Susanna Salk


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House Trained
Thursday, December 8th, 2016

I should have seen it coming. Two new rugs in our bedroom. Three dogs. You see already where this is headed and yet you continue to perhaps read with the same faith I possessed upon buying them and believing that their integrity would remain intact. (The rugs, not the dogs.) “You got shag ones,” my husband pointed out to me as though I had been blindfolded and forced to purchase them at gunpoint. “They think it’s grass.” And while he definitely wasn’t defending them, (the dogs not the rugs) he was reiterating- the way you do to someone who continues to walk into a glass door- that the plush-like feel of our rug was inspiring our dogs to pee with abandon as though we were living like a frontier family out on the open plains of the Wild West. Our dogs are house trained. And I’ve sen them hold it in for great lengths of time. I’ve walked miles in the cold, hard rain, encouraging them to let it fly but they won’t stop for a beat. After driving all the way home I tuck myself into my sun-filled bedroom which doubles as my office and suddenly, like it’s intermission at a Cats matinee, the dogs scamper in after me and treat each square like its their own stall and the house lights are flickering urging them to hurry back to the show.
“Are you kidding me?!” I’ll often shout and they just look blink at me, defiant yet polite.
I run to the bathroom, grab my designated sponge, spray bottle of trusty “Zero” and get down on my hands and knees and immediately eliminate any smell in hopes they won’t remark. Ironically, this always leaves an even greater wet mark, so that when my husband comes home and dampens his socks walking across the rugs, he inevitably will ask me if the dogs have, yet again, peed upon them.
In the morning, after I feed them and they’ve have a good hour of romping outside (their equivalent of Starbucks) I often come out of the shower to the sight of one of the dogs back on the rugs, mid squat (Tink, the girl) or mid lift, (Cheddar, the male). The worse is when I don’t catch them doing anything at all: they are curled sleeping around me and all is well in the world until….I get a whiff. I know then it has already happened: when I wasn’t looking or left the room, someone squeezed one in. I jump up and grab my bottle and spray (I might as well them around my waist like a tool belt, to be ready at all times or how I even wished for some light saber-like weapon I could simply wave in the air and the spot would magically evaporate) and then get down on my hands and knees and start sniffing to find the exact area of infraction. Sometimes I imagine the dogs quietly snickering to themselves while I, butt in air, have my nose pressed deeply into the synthetic pile sniff like a truffle pig on steroids.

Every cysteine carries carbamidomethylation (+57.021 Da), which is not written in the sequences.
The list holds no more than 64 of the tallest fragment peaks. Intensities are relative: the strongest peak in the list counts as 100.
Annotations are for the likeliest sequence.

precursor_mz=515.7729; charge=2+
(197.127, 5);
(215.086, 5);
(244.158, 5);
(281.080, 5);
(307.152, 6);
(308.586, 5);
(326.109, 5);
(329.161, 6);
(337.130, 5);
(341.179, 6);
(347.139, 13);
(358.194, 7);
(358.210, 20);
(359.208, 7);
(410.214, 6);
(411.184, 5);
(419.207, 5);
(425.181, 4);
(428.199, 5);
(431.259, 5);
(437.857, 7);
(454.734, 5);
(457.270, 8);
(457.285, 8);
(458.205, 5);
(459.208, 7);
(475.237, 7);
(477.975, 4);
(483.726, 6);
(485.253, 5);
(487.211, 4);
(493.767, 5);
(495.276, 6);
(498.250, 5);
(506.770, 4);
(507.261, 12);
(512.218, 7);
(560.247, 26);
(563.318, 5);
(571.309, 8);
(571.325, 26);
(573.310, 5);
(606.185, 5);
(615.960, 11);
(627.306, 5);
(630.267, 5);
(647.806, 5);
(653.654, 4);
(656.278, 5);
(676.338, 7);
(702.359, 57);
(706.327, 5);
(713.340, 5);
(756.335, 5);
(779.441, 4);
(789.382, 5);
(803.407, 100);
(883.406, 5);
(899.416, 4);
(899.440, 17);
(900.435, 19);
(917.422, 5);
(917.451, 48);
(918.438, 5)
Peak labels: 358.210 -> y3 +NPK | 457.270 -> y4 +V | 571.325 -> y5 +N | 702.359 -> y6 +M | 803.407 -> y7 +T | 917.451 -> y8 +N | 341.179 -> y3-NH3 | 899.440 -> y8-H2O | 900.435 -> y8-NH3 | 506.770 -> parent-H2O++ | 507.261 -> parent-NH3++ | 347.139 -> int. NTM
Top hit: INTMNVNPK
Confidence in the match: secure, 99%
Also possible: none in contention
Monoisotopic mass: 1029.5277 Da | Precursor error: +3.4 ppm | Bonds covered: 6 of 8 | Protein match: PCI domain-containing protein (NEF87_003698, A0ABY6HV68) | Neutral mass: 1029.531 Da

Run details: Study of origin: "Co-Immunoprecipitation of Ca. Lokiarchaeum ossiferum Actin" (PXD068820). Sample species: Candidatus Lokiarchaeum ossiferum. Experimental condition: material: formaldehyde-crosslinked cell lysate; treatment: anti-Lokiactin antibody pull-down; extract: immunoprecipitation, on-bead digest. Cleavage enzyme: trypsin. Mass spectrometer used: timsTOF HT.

But they would’t do something so premeditative and naughty would they? They are good dogs, wonderful dogs.
I keep returning to my husband’s comment about the grass. My craving for a chic, polished modern rug has triggered a primitive reaction and it is not their fault. So the battle continues, a push-me-pee-you affair that seems to feed on itself ad infinitum. For a short awhile, I thought human research and civilization would be the victors: I would simply out maneuver their moves with my technology (at $30 a bottle from PetSmart) After all, a dog and traveled to the moon but man had built the rocket ship and eventually landed on it themselves.
Then slowly, I could see the shift move in their direction…the rugs, while cleaned to every inch of their fibrous lives, were starting to take on scents that, while not pee, almost smelled as bad as pee. I’d add a dash of expensive cologne to try and cover them, but a third equally offensive smell was then born: a smell that reminded me that my dogs were still peeing.
Today something clicked- no snapped- as I tried to ignore its gushy scents. I suddenly rolled each rug up and pushed them down the stairs. Soon I’d haul them to Goodwill. For now, I enjoyed a brief repose at the top of the stairs. It was over. The dogs clustered around me and we stared at the rugs, as if we were on the prow of a ship and watching our wake float pleasantly behind us.
I suddenly felt a wet mark on my ankle. Tink was licking it affectionately with her tiny pink tongue. I stood up and looked at three tails wagging at me. Then I said “Now: who wants to go for a walk?”